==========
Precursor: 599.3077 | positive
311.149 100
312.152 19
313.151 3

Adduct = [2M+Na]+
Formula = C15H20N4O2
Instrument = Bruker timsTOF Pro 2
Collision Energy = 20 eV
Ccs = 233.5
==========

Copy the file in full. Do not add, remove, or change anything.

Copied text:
Precursor: 599.3077 | positive
311.149 100
312.152 19
313.151 3

Adduct = [2M+Na]+
Formula = C15H20N4O2
Instrument = Bruker timsTOF Pro 2
Collision Energy = 20 eV
Ccs = 233.5